The Great Barrier Reef (GBR) Marine Park covers an area of approximately 345,000 km², including a broken maze of over 2900 individual reefs, and 940 islands and coral cays. The reefs range enormously in size from <1 ha to more than 100 km², and those offshore range from flat, platform reefs to elongated ribbon reefs.
The GBR Marine Park comprises an amazing variety of communities and habitats, including mangrove estuaries, seagrass beds, algal and sponge “gardens”, sandy or muddy bottom communities, continental slopes and deep ocean troughs (Ref.). This extraordinary biological diversity and the interconnection of the habitats and species make the GBR and the surrounding areas one of the richest and most complex natural systems on earth. Although coral reef, mangrove and seagrass habitats occur elsewhere, no other marine protected area or World Heritage Area contains such biodiversity.
The Commonwealth (Federal) and State Governments have a cooperative and integrated approach to management of the GBRWHA built on an agreement signed in 1979. The Commonwealth Government is responsible for this area to manage this Marine Park (Ref.).
It is reported that the GBR supports a major part of Australia's economy with an estimated economic worth of more than A$1.2 billion per annum. Of which tourism provides about A$700 million per annum; commercial fishing around A$250 million per annum and the large recreational fishing and recreational boating sector is worth about A$270 million per annum (Ref.)
Since the Great Barrier Reef Marine Park Act was passed in 1975, the objective of the GBR Marine Park has been managed to (Ref.):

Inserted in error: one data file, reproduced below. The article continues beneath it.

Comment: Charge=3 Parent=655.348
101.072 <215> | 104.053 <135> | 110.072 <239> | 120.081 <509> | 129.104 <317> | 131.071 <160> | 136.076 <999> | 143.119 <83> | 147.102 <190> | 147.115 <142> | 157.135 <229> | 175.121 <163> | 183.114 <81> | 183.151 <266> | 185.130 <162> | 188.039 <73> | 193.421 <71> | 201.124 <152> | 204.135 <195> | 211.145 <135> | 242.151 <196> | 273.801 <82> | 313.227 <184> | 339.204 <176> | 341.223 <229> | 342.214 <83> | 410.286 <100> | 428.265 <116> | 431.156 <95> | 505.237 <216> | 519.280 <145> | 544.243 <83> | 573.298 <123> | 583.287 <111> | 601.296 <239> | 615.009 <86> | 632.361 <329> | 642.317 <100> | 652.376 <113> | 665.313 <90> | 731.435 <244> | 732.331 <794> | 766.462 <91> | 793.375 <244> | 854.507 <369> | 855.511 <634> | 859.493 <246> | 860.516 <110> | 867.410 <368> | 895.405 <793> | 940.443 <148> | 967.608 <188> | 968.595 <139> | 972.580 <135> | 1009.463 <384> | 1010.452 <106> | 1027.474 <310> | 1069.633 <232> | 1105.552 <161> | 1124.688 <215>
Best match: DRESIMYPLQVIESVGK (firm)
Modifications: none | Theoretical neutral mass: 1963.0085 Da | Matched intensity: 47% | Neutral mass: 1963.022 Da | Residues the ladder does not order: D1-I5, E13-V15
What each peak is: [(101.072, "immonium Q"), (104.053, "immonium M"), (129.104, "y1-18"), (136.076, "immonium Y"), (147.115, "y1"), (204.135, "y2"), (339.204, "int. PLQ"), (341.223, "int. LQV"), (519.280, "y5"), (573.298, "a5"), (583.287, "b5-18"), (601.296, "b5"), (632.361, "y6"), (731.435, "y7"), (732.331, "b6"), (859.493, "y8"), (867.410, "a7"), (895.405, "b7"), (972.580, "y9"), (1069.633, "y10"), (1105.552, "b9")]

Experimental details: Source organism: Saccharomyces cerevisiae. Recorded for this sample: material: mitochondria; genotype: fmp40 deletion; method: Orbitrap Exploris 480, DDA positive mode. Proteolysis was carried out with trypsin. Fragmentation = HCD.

l Provide for the long-term protection and conservation of the environment and biodiversity of the GBR ecosystem, as included by the GBR World Heritage Area, and its transmission in good condition to future generations
l Allow ecologically sustainable use of the GBR ecosystem subject to the overarching objective of long-term protection and conservation
l Provide for meeting Australia's international responsibilities for the GBR World Heritage Area under the World Heritage Conservation.
In addition, in order to achieve these objectives, Queensland Government and Commonwealth try to (Ref.):
l Prohibit activities for the exploration and any drilling and mining within the Great Barrier Reef World Heritage Area.
l Maintain complementarity of relevant Commonwealth and Queensland management arrangements.
l Continue a Commonwealth/Queensland Ministerial Council to facilitate implementation and achievement of the objectives of this agreement.
l Continue joint action to halt and reverse the decline in quality of water entering the Great Barrier Reef.
(6) Review the literature on ecosystem recovery inside no-take marine reserves.
A: Several years of experience, areas where strict no-take regulations have shown some of the most positive ecological results of any management method. Such benefits can be seen in areas that have remained relatively pristine to long-term protection. Significant portions of the GBR off the Australian coast have been protected from human disturbance for over 30 years. Studies in no-take areas of the park show that the biomass of certain fish species has been maintained at levels up to several orders of magnitude higher than in nearby fished areas (Evans and Russ 2004).
Marine reserves have also been shown to facilitate the recovery of damaged ecosystems. For example, large areas of Georges Bank off the coast of Massachusetts were closed to fishing in 1995. The scientists began noting “steady and marked increase of fish in production” within a few years after the closure. In fact, the improved survival rate of the cod on Georges Bank was noted as the primary source of increased biomass for the four year period following the closure (Canadian Department of Fisheries and Oceans 1999). Generally, signs of recovery can appear quickly, sometimes within 2-5 years of the establishment of no-take area, and tend to persist for as long as protection remains in effect (Gell and Roberts 2003).